Foreman Dave Rugg replaces signage that reopened Andy Bilesky Park on Tuesday, just one of several that heralded the relaxation of COVID-19 restrictions and the opening of Trail parks and green spaces. (Jim Bailey photo)

Foreman Dave Rugg replaces signage that reopened Andy Bilesky Park on Tuesday, just one of several that heralded the relaxation of COVID-19 restrictions and the opening of Trail parks and green spaces. (Jim Bailey photo)

Trail starts to reopen after 2-month shutdown

The city began phase 2 of pandemic regulations, opens outdoor spaces, parks and courts

The COVID-19 pandemic has been an ongoing learning experience for the City of Trail and its residents, and so taking the initial steps to allowing access to its parks, courts, and green spaces has been a cautious, yet hopeful one.

“In many ways, we’re actually asking for a complete shift in culture by a community and how they think about using public space,” said Trail Parks and Recreation director Trisha Davison.

“We’ve asked society to shift entirely for nine weeks, and that’s been hard for many people. And now we’re asking them to shift again, where there desperation is to go back to normal, and what we’re saying, ‘That’s not what you’re being asked to do. We’re asking you to be socially responsible.’”

Related read: City of Trail takes measured response to reopening

Since May 15 Trail residents have had access to the Butler Park pickleball and tennis courts; the Lower Sunningdale multi-sport court; the beach area at Gyro Park; and the public washroom at Gyro Park.

On Tuesday, May 19, the city oversaw the opening of the Haley Park ball diamonds, soccer field and running track; the sports fields at Pople Park, Lower and Upper Sunningdale Park, Tadanac Park, and Andy Bilesky Park.

Leading up to the announcement, Davison submitted a Recovery Planning Report that outlined a number of key issues, concerns, and steps needed before the parks, services and facilities could be reactivated.

And while some parks and services are open, the head director encourages residents to use them sparingly.

“Right now ‘casual use’ is – go use the park for an hour and then go home … We’re not encouraging you to be there all day.”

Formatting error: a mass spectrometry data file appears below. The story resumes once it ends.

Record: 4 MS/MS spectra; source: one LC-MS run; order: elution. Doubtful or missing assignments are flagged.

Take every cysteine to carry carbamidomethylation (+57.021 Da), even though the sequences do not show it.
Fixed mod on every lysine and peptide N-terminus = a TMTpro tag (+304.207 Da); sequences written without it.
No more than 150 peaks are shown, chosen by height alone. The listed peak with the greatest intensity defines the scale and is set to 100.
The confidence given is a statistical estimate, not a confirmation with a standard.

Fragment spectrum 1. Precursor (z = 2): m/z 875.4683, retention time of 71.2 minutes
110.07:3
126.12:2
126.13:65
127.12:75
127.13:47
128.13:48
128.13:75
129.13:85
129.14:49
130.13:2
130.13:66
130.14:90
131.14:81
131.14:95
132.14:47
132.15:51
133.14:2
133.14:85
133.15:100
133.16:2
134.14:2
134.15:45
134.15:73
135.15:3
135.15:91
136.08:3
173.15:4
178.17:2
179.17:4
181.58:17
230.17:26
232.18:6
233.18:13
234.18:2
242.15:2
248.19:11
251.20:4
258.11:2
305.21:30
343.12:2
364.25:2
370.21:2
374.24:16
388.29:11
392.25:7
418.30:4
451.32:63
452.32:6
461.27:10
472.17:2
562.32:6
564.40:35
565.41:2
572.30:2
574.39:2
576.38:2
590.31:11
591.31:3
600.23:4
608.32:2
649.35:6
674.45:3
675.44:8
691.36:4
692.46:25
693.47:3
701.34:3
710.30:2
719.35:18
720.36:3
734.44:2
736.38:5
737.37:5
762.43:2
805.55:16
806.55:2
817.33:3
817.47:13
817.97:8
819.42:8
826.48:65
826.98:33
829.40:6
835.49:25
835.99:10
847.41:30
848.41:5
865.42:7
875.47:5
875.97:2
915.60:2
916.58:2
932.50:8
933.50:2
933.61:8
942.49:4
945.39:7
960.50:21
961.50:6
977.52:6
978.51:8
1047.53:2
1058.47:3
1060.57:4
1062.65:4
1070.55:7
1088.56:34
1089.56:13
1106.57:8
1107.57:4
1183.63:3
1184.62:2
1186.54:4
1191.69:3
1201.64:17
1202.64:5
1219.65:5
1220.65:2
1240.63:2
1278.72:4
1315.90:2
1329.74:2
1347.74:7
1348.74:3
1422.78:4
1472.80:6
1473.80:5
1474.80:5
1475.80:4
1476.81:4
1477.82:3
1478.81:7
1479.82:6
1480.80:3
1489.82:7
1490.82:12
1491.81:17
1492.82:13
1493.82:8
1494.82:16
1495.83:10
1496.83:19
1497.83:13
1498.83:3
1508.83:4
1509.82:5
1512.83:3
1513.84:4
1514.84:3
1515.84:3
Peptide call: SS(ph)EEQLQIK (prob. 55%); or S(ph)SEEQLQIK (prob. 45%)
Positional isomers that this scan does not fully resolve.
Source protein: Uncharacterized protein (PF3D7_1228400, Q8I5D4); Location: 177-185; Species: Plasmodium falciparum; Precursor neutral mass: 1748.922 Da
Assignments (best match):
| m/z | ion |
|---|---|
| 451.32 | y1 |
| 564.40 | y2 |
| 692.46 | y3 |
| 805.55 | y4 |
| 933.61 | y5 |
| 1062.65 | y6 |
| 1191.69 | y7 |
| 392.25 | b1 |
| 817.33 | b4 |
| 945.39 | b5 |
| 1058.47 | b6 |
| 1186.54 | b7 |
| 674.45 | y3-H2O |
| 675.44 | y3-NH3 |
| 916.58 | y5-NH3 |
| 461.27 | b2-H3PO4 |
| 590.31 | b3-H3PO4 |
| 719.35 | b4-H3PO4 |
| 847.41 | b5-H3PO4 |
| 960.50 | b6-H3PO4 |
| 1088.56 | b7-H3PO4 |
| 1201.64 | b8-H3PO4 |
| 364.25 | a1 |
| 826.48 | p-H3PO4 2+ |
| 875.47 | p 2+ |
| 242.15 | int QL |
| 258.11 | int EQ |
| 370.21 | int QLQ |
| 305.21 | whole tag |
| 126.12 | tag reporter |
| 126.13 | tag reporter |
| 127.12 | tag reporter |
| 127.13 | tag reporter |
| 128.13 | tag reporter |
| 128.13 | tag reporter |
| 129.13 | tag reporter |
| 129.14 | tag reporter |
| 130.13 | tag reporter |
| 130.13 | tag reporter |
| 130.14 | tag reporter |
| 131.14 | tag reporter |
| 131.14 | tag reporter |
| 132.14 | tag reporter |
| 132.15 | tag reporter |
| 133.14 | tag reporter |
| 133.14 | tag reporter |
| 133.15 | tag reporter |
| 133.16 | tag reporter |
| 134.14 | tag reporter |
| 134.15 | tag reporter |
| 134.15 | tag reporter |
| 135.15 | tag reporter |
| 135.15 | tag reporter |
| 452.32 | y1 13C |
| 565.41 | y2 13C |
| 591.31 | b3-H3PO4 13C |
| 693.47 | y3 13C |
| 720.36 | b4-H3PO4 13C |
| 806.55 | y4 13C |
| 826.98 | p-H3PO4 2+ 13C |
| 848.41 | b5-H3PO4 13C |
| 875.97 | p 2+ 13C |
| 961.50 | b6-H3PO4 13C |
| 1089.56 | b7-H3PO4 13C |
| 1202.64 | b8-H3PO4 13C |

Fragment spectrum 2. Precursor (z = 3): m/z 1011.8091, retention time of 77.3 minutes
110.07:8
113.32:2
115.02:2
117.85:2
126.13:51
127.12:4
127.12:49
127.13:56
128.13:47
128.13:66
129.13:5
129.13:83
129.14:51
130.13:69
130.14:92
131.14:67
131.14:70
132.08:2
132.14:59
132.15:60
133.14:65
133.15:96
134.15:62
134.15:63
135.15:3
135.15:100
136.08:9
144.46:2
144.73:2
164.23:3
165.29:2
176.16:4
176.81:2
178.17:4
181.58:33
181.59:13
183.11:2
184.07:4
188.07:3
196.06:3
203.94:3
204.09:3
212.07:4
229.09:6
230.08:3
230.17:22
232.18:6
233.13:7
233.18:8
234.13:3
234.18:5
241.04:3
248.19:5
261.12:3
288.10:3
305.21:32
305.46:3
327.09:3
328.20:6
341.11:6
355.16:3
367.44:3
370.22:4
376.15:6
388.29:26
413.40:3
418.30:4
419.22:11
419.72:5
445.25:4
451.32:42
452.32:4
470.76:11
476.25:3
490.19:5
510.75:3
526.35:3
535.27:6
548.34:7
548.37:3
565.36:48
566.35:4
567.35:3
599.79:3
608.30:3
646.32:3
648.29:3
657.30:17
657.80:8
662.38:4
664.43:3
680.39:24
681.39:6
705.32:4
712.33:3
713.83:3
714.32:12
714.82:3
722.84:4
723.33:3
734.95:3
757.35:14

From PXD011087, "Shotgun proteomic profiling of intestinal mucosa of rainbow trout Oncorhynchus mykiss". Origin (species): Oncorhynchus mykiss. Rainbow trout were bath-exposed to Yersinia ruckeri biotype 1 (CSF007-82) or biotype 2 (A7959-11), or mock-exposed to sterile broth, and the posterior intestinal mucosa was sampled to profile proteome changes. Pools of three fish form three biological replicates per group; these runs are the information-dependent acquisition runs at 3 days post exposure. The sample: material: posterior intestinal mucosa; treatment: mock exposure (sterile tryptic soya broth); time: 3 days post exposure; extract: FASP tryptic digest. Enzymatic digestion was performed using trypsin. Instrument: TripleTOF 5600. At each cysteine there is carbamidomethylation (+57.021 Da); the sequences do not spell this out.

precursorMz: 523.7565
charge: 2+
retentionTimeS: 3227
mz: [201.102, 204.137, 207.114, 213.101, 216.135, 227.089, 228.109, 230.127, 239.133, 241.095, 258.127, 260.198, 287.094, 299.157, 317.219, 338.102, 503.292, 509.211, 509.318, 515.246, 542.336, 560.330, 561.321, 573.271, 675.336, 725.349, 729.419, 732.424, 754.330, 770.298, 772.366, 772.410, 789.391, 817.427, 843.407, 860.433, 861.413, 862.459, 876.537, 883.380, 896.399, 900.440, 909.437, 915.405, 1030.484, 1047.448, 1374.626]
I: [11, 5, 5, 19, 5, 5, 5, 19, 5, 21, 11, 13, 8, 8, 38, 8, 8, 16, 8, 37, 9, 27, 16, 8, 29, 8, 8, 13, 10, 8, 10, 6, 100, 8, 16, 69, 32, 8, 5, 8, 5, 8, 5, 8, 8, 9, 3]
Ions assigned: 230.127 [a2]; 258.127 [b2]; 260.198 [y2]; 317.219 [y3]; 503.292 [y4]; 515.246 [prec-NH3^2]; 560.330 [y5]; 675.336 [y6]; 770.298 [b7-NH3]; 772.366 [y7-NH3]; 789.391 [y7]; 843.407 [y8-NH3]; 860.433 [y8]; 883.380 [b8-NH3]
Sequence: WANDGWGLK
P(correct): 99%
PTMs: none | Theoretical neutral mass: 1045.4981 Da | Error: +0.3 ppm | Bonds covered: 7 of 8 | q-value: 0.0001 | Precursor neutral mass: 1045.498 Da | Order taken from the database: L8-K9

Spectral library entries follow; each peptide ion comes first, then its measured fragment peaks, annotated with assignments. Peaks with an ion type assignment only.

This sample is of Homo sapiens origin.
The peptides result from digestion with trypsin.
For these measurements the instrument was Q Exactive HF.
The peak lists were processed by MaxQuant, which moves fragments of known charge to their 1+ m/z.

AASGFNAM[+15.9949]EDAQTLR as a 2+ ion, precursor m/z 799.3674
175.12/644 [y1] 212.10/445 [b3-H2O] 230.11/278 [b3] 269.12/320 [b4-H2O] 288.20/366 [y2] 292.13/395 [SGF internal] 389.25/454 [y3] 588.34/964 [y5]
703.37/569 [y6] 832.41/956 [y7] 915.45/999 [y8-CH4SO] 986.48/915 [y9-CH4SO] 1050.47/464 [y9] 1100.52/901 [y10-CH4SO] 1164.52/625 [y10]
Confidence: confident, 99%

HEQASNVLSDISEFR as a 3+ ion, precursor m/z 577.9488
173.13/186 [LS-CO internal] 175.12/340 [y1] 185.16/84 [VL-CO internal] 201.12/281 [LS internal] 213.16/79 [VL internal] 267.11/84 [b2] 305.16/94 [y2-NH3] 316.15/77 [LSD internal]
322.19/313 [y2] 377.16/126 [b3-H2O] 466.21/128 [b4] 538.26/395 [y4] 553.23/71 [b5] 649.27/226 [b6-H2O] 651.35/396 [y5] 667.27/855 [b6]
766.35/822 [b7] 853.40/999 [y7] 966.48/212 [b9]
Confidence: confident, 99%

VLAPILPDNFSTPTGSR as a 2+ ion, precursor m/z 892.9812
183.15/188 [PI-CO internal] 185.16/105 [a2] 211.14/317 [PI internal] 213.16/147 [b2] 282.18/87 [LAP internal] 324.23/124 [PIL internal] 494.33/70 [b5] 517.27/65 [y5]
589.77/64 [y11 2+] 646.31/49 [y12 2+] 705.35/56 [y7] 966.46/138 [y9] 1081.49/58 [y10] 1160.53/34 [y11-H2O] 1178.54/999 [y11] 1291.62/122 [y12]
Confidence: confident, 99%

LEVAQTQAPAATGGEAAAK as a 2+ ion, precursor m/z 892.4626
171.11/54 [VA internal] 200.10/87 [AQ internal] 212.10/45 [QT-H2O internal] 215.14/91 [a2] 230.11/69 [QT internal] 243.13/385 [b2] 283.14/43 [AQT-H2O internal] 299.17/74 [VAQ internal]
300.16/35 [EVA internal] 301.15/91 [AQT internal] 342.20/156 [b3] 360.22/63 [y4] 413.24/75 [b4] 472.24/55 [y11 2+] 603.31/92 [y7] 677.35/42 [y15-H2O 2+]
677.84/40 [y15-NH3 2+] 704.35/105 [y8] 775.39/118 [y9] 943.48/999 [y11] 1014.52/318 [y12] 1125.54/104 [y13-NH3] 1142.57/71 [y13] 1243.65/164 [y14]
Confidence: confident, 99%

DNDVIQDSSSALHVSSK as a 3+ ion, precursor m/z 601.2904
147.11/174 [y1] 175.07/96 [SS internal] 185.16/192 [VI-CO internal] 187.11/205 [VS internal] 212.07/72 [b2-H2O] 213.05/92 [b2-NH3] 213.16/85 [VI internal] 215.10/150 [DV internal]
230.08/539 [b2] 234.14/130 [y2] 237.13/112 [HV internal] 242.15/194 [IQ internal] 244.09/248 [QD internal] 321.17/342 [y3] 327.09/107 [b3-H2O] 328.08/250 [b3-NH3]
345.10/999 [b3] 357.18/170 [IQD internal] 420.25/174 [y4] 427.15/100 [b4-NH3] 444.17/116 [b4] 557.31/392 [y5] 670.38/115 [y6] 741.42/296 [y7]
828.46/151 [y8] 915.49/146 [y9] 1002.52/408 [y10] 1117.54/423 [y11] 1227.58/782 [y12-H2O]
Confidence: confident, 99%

Davison says the openings will be monitored, and how the city moves forward, and how quickly other amenities are activated, depends on the public’s tempered use and ability to follow guidelines.

The outlook for opening large recreational facilities like the Trail Aquatic and Leisure Centre, the Trail Memorial Centre, the Willi Krause Fieldhouse, and outdoor public washroom facilities other than Gyro Park, will take much longer.

“To be honest I haven’t even been able to fully turn my attention to it. I think what you’re going to see is an increased ability to use outdoor spaces is going to continue to be the focus.”

The Trail SK8 Park remained closed as of Tuesday, but its re-opening date is expected to be determined this week.

“What we want to do is tell people what the rules of engagement are,” said Davison. “And so it kind of follows the tennis aspect of it, where there are limitations to number of kids in the park at any one time, a discouragement of congregating on the site furnishings … and physical distancing is still expected,” she added.

“If people are waiting, you are only expected to use the park for a half hour.”

While local businesses like restaurants, pubs, salons, chiropractors, and dentists, received the provincial health officer’s green light to open Tuesday, they will have to follow certain protocol before doing so. Other services, like gyms, which are opening elsewhere in the province, will not be allowed to open in Trail – at least for now.

“There are so many factors that determine when and how services will come back online,” said Davison, adding that complexity of service, or the ability to serve the public safely with the fewest alterations possible, are factors.

“What we’re saying is, ‘We know what is safe and we know what is manageable,” she said.

“Which is why there’s a big focus on the outdoor environment and to literally watch those openings unfold, make some choices, evaluate, reorganize if we need to, and then start to open up something else.’”

The status for the city’s summer camp and outdoor programming is pending, though Davison hopes to have protocol established this summer so they can move ahead.

Close contact recreational facilities remain closed until further notice including all playground equipment, the Gyro Park spray park, gazebo and concessions, and Butler Park.

Trail Riverfront Centre library has curbside pickup available and the Trail RV Park and sanidumps open on June 1.

Commercial fights at the Trail Regional Airport are expected to resume on June 1 as well.

The City of Trail also opened its offices from 9 a.m. to 3:30 p.m. Monday to Friday but urge residents to call if possible.

The open amenities will require all users to follow the preventative guidelines that are clearly outlined on posted signage at each location.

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